If meditation and contemplation are the heart of the Christian life, the soliloquy is perhaps the aorta.

After that Strobel wraps up the rest of the discussion on Edwards’ spiritual practices. He finishes with a short conclusion followed by several appendices designed to help readers integrate these practices into their life. The first walks readers through how to pray like Edwards; the second how to conference with another person; the third on how to take a spiritual retreat. 3

Conclusion

All in all, I enjoyed this book and will probably return to it frequently. If you’ve payed attention on Twitter recently, you may have seen several well known Christian leaders and others geeking out a bit over this book. That reaction is not entirely unwarranted. Edwards is a towering figure over American theology in particular and Reformer/Puritan theology in general. His spiritual life is very instructive, but there are not many books like this that take the fruit of Edwards’ practices, explain them in context, and then pluck them down off the tree so they’re more readily enjoyed by a wider audience. Strobel does that well and that’s what makes this book a valuable addition to your library. If you’re interested in Edwards, but have been too daunted to really dig into his wisdom, then I would give this book a try. Likewise, if you’re interested in a book on the spiritual disciplines and how to practice them well, I might put this book toward the top of my list.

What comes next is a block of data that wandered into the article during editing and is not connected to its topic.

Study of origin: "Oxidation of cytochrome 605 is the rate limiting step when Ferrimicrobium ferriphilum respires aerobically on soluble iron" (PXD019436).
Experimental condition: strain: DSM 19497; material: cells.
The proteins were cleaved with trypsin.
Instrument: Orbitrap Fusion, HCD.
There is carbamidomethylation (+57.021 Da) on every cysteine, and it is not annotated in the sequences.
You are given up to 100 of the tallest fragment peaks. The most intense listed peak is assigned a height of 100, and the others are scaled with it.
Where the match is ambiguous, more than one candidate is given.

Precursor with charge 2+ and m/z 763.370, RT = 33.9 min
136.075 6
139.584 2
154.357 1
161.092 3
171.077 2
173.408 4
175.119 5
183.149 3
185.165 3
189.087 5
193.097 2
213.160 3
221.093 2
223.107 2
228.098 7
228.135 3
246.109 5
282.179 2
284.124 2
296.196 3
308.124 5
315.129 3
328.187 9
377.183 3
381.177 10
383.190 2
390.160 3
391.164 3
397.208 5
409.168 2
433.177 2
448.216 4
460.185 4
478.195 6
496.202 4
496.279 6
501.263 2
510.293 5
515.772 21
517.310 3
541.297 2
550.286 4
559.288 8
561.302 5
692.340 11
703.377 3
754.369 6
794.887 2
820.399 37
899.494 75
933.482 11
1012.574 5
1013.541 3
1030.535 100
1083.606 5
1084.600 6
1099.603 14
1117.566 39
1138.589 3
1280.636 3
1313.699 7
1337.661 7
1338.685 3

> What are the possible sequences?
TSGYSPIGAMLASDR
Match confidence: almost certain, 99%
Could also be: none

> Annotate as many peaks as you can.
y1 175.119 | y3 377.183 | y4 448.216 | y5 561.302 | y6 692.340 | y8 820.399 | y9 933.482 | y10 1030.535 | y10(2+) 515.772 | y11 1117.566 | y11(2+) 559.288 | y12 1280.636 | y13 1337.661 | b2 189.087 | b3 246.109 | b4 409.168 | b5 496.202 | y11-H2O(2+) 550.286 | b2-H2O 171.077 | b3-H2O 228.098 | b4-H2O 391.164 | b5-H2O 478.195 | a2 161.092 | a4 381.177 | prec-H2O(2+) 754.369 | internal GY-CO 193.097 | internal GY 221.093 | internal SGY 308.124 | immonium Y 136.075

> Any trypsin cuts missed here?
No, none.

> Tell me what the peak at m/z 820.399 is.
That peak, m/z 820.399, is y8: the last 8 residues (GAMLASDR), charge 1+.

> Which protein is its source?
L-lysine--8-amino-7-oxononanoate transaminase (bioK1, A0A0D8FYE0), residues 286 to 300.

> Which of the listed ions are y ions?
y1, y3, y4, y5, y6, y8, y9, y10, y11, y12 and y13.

[UPDATE: There is a study guide that goes along with this book that I’d highly recommend checking out here]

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Notes:

  1. Which I’ll be reviewing soon
  2. It’s worth noting here as an aside that most of the life-changing books that I’ve read have been difficult reads. John Owen’s works are simultaneously difficult and life-changing. This reminds me of Piper’s sage advice, “Raking is easy but you’ll only get leaves; digging is hard but you might find diamonds.”
  3. The fourth explains the Jonathan Edwards project, but I’ve done that for you already at the beginning of the review

Author: Nate

I'm an avid reader, musician, and high school Bible teacher living in central Florida. I have many paperback books and our house smells of rich glade air freshners. If you want to know more, then let's connect!